Engineers at the University of Southampton have helped to develop a solar photovoltaic mini-grid system with hydrogen storage. These mini-grids produce and distribute electrical power similar to a national grid, but on a much smaller scale. They allow village communities to run and maintain their own pollution-free electricity supply. The first mini-grids will be installed in the Kyenjojo region and will provide reliable power for the communities’ needs, from health to education to small businesses.
How has solar power changed lives?
People living in rural communities have been able to transform their lives through the use of small home solar systems. Replacing kerosene lamps with electric lights means their houses are much cleaner and healthier as they don’t have the harmful soot from the lamps. Children can study longer into the evening, and during the rainy season, they can communicate with the outside world as they can charge their mobile phones.
Solar power has provided light and refrigeration to local shopkeepers. It has enabled them to stay open longer and provide new products such as cold drinks and refrigerated food, thereby increasing their customers and their income.
Education could be the main beneficiary of solar power in Uganda. Promoting Equality in African Schools (PEAS) have built 28 sustainable schools across Uganda. These schools are built in areas where children might otherwise struggle to access secondary education. They use solar power to provide a reliable electricity supply for their schools. There is a great desire for learning in Uganda. Solar power can help contribute to empowering young Ugandans to change society and reduce poverty.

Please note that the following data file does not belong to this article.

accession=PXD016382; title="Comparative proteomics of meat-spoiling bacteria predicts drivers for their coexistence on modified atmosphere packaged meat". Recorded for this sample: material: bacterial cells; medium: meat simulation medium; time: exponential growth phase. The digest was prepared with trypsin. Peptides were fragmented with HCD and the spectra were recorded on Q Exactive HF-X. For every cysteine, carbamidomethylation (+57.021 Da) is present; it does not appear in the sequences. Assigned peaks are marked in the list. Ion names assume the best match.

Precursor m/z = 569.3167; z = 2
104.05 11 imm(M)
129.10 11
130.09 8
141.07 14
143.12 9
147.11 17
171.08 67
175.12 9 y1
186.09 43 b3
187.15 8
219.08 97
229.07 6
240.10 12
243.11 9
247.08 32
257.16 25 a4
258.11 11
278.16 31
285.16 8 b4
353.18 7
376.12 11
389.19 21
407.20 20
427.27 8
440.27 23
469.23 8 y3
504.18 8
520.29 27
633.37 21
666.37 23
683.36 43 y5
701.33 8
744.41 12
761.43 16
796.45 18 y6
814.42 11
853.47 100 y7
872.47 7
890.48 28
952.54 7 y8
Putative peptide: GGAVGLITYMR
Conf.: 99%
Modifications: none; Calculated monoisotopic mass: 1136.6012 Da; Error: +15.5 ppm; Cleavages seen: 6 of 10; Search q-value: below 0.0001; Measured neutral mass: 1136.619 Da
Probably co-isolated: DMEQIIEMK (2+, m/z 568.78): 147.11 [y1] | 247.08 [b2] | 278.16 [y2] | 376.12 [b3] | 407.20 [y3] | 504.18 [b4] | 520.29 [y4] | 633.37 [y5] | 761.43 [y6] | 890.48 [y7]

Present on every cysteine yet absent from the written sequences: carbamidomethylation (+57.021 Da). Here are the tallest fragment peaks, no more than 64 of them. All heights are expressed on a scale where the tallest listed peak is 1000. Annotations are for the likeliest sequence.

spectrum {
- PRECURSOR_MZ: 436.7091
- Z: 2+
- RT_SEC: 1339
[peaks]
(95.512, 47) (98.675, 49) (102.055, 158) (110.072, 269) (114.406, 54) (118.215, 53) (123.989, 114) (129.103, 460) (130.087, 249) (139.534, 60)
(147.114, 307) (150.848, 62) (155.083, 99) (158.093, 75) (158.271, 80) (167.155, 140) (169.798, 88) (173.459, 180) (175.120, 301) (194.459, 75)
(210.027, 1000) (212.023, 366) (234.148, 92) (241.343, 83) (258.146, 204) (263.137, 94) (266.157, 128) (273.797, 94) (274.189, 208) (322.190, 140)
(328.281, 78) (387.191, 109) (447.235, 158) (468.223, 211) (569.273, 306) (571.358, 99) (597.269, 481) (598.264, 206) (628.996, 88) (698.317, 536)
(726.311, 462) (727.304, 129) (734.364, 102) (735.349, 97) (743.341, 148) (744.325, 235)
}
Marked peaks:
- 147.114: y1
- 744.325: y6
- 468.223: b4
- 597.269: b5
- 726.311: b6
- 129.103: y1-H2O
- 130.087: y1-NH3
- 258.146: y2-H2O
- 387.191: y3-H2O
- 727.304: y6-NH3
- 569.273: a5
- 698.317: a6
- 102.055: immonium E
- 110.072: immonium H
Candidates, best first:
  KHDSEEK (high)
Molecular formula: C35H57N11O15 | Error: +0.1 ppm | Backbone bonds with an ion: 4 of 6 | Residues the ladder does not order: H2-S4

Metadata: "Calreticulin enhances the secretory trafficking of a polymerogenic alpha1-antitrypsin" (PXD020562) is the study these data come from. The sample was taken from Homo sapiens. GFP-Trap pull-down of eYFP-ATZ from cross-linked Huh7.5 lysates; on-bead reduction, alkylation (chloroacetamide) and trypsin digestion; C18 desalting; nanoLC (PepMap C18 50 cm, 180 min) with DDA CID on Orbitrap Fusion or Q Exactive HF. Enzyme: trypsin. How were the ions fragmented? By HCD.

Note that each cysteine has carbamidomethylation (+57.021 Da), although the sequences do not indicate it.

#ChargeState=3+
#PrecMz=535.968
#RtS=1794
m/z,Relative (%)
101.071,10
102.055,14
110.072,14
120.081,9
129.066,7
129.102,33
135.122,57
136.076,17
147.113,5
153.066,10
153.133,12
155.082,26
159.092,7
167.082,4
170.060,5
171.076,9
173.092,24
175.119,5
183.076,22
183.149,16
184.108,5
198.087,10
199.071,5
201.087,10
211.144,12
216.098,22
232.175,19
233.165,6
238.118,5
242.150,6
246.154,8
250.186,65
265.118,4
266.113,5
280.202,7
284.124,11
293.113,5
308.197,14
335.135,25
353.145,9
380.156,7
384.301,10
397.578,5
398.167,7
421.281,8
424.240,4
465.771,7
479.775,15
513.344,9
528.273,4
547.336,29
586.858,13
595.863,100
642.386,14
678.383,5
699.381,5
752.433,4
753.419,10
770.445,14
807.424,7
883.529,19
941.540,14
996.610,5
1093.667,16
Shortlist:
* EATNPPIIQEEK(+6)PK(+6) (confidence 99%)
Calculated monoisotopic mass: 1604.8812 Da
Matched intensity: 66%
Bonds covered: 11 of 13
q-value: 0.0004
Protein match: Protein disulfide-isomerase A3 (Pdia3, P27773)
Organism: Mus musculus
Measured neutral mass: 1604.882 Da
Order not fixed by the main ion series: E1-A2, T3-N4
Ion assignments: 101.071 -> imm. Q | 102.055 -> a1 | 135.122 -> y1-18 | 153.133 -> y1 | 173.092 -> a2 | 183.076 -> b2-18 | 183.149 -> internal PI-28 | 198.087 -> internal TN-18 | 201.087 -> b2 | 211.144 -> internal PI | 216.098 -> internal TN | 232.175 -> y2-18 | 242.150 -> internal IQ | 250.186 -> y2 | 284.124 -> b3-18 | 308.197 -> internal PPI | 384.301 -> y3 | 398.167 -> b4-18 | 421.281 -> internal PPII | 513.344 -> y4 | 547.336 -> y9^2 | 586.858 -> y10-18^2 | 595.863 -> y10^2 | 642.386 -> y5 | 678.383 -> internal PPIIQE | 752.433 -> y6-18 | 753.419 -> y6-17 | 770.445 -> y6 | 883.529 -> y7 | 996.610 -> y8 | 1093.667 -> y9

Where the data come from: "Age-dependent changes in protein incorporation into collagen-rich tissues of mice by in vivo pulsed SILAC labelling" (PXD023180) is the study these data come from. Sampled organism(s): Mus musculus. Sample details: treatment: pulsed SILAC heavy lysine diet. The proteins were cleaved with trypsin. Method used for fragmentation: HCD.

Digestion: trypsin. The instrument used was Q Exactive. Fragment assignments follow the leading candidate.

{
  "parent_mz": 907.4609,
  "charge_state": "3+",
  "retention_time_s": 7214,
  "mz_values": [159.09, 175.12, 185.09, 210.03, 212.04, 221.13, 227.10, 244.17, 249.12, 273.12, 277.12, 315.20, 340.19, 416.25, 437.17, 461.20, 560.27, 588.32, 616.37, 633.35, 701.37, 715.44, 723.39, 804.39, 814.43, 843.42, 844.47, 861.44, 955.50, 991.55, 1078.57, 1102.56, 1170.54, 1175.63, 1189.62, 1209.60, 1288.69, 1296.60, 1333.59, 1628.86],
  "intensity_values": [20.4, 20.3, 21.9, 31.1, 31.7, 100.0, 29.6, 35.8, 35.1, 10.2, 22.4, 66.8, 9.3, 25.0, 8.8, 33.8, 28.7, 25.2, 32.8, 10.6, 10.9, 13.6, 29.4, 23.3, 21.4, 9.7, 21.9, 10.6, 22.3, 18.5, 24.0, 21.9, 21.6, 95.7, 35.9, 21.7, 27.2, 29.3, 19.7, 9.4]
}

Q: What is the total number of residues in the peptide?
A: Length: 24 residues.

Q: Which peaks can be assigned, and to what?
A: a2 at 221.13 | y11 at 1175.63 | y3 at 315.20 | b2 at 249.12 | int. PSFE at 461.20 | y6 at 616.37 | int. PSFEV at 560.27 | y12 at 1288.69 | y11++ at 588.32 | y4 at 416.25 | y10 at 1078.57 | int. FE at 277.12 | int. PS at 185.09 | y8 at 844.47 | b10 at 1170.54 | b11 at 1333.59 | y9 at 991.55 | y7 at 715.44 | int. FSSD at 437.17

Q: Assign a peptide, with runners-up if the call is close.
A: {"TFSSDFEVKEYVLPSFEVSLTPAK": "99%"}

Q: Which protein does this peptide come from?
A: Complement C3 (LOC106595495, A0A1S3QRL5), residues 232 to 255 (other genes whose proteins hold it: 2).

The way forward
With a rapidly increasing population and an increasing
demand for electricity, access to electricity is an ongoing issue for most
Ugandans. The Ministry of Energy predicts that by 2050 the demand for
electricity in Uganda will have quadrupled The need for
sustainable, renewable energy is critical. The advance of solar
technology in Uganda will help provide much needed electricity, particularly in
rural areas of the country. Schemes which provide solar electricity to schools,
local communities and small businesses can help transform the lives of people
living in these rural communities. It will improve health, education and
help provide increased business opportunities for local communities.
About the Author
Judy Williams is in her final year of a degree in Journalism at Dublin City University.She is pursuing a career change, having previously worked in IT in London, before returning home to Dublin to be a full-time care giver for her father for five years.She has a particular interest in advocacy and human-interest stories.
 Oting, A., Fridah, M., Al-Hassan, A. and Kpatinde, T. (2018) Uganda Solar Energy Utilization: Current Status and Future Trends, International Journal of Scientific and Research Publications (IJSRP). Vol 8, Issue 3, Page 318.
 Oting, A., Fridah, M., Al-Hassan, A. and Kpatinde, T. (2018) Uganda Solar Energy Utilization: Current Status and Future Trends, International Journal of Scientific and Research Publications (IJSRP). Vol 8, Issue 3, Page 317.
 Oting, A., Fridah, M., Al-Hassan, A. and Kpatinde, T. (2018) Uganda Solar Energy Utilization: Current Status and Future Trends, International Journal of Scientific and Research Publications (IJSRP). Vol 8, Issue 3, Page 323.